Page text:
Charity: water have done an amazing job communicating their mission. They explained it clear enough for a child to understand, and want to help. They built an online fund-raising platform that works easy enough for Rachel to start her campaign. And in honour of Rachel, they shared her story, made the media, and raised $1.2M. Now they’re showing the impact and saying thank you to donors.
It’s an amazing story. Kudos to Rachel’s mom for sharing, and to
@jazzyjamieleigh for her beautiful work filming and editing on deadline.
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Are you surprised the big orgs aren’t in there? Don’t be. Creating a video with viral appeal is nearly the opposite of the way many established organisation operate: it takes risk, buy-in, and requires more attention to the audience than internal politics. Young, scrappy orgs with a clear identity lead the charge in digital video, while established organisations are sticking to what has safely worked in the past, like grants and direct marketing.
Will your organsation make a viral video? Statistically speaking, it’s unlikely. But if you’re authentic, concise, and focus on your audience, you’ve got a better shot than the others.
What do you think? What charity videos do you remember from 2012?
Comment below or share this post for a chance to win Seth Godin’s newest book “The Icarus Deception”, a book about risk, beauty and passion. One winner randomly chosen, shipped anywhere in the world.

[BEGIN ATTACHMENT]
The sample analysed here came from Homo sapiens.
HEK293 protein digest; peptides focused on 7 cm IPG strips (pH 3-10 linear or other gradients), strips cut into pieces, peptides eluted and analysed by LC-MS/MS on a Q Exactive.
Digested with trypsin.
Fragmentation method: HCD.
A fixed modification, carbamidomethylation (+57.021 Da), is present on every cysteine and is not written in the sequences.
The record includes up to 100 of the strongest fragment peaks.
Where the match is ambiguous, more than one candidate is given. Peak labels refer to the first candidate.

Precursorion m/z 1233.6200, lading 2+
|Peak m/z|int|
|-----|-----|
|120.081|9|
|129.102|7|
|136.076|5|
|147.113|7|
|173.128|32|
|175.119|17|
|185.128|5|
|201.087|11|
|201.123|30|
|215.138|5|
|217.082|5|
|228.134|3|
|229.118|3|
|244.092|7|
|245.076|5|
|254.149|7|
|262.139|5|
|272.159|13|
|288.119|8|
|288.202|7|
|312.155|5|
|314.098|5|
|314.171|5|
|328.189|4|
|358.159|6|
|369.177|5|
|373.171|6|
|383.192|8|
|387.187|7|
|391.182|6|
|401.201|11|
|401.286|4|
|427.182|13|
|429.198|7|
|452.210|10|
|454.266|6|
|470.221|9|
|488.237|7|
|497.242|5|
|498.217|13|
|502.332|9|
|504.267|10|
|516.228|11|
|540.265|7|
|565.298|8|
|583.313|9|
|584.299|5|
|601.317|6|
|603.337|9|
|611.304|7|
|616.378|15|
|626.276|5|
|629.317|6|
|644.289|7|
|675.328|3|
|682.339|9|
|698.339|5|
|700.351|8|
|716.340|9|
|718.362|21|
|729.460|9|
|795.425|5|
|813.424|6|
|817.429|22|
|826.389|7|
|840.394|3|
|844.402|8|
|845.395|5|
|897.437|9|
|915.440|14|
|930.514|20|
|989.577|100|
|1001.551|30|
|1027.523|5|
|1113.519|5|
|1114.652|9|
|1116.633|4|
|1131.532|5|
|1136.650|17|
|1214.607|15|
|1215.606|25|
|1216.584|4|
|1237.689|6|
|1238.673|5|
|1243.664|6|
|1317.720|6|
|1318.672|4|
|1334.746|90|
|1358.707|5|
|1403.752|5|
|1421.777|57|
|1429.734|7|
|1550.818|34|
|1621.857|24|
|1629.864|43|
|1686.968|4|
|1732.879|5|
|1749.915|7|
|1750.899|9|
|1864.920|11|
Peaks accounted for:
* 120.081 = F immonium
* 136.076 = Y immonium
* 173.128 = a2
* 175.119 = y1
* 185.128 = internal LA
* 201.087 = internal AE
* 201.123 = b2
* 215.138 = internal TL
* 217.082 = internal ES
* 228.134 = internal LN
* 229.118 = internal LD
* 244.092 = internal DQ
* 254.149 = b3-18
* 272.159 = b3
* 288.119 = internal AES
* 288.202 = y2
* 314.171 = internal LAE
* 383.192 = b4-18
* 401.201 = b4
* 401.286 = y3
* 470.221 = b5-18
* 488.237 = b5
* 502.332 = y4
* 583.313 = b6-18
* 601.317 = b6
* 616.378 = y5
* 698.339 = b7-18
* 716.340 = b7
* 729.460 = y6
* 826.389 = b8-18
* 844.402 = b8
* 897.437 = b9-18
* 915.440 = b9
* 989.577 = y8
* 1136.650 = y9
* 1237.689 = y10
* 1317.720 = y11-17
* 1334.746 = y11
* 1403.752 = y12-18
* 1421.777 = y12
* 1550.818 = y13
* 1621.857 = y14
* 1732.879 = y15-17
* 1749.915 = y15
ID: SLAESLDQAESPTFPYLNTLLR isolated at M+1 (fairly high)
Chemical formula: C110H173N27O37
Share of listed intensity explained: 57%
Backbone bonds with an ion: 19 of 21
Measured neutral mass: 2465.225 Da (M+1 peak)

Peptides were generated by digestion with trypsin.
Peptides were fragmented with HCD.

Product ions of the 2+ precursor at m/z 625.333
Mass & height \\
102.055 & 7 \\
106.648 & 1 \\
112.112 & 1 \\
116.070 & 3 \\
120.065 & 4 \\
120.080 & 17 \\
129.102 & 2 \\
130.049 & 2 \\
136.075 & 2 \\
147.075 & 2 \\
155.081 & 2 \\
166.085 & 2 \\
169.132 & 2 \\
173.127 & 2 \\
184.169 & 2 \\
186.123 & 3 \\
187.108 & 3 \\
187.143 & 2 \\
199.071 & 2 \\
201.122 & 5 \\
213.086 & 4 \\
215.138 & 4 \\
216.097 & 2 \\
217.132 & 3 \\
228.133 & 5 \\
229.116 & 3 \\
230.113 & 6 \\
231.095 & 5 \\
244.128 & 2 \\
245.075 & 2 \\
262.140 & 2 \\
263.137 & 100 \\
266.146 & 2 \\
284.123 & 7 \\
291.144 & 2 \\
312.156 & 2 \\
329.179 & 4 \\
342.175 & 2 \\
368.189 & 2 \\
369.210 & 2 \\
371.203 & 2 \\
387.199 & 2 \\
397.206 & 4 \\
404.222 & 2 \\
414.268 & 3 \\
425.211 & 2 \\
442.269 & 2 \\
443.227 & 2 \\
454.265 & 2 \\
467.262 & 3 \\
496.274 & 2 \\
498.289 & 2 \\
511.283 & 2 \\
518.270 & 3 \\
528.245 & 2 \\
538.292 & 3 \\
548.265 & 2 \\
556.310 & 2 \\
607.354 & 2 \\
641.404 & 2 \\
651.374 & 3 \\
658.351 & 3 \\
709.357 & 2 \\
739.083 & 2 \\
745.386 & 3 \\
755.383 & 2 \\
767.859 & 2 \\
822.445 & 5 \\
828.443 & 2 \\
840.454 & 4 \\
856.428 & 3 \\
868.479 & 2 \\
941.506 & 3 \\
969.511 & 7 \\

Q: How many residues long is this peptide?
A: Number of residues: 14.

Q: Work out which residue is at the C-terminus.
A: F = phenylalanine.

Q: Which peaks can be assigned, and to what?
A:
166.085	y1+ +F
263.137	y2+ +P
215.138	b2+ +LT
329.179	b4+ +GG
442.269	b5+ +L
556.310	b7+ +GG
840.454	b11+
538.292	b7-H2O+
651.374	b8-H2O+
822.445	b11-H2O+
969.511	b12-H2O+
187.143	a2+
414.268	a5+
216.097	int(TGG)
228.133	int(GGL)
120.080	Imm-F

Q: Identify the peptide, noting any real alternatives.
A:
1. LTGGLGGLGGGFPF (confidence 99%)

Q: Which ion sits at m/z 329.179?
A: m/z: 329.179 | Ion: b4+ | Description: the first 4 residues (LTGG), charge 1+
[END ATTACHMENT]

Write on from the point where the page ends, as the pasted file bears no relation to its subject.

Master storyteller Ira Glass gives this advice to creatives:
“Do a lot of work. Put yourself on a deadline so that every week you will finish one story. It is only by going through a volume of work that your will be as good as your ambition”
Today is my first week of a 4-day work week! I’m talkingt Fridays off to (hopefully) do a lot of creative work. I’ve never worked on a documentary, I’ve always wanted to, so what better time than now?
Big thanks to work for the flexibility, and to my wife, friends, family (and commenters) for the encouragement to be risky, chase dreams, and tell stories. And thanks Mr. Ira Glass, for this:
Earlier this month, I had the privilege of filming at CBM’s partner organisation, CCBRT in Tanzania, and community based organisations and clinics in Kenya. I was fortunate to work with Greg Low, a veteran documentary producer, and learned a ton from him. We met individuals living with–or caring for children with–disability. It was humbling, powerful and inspiring.
For me, making videos has always invoked equal parts excitement and fear. I’m often overwhelmed with the tremendous responsibility it is to share stories from the field with our donors. Sometimes it’s a good overwhelmed: it keeps me honest, focused, and aware of my role. Other times, it’s simply overwhelming and I become frozen or fearful. I’m usually nervous to review the footage and start editing, for fear that I won’t be able to relay the story as compellingly or as powerful as I first heard it. I’m learning to work within the tension.
In the spirit of inspiration and sharing, here’s five videos from producers I admire. I love the style (most are shot on Canon DSLR’s) and the way the stories are told. I’m keen to hear what others think.
Title: Radar Development People with Disabilities
Title: Clean Water for the Bayaka
Organisation: charity: water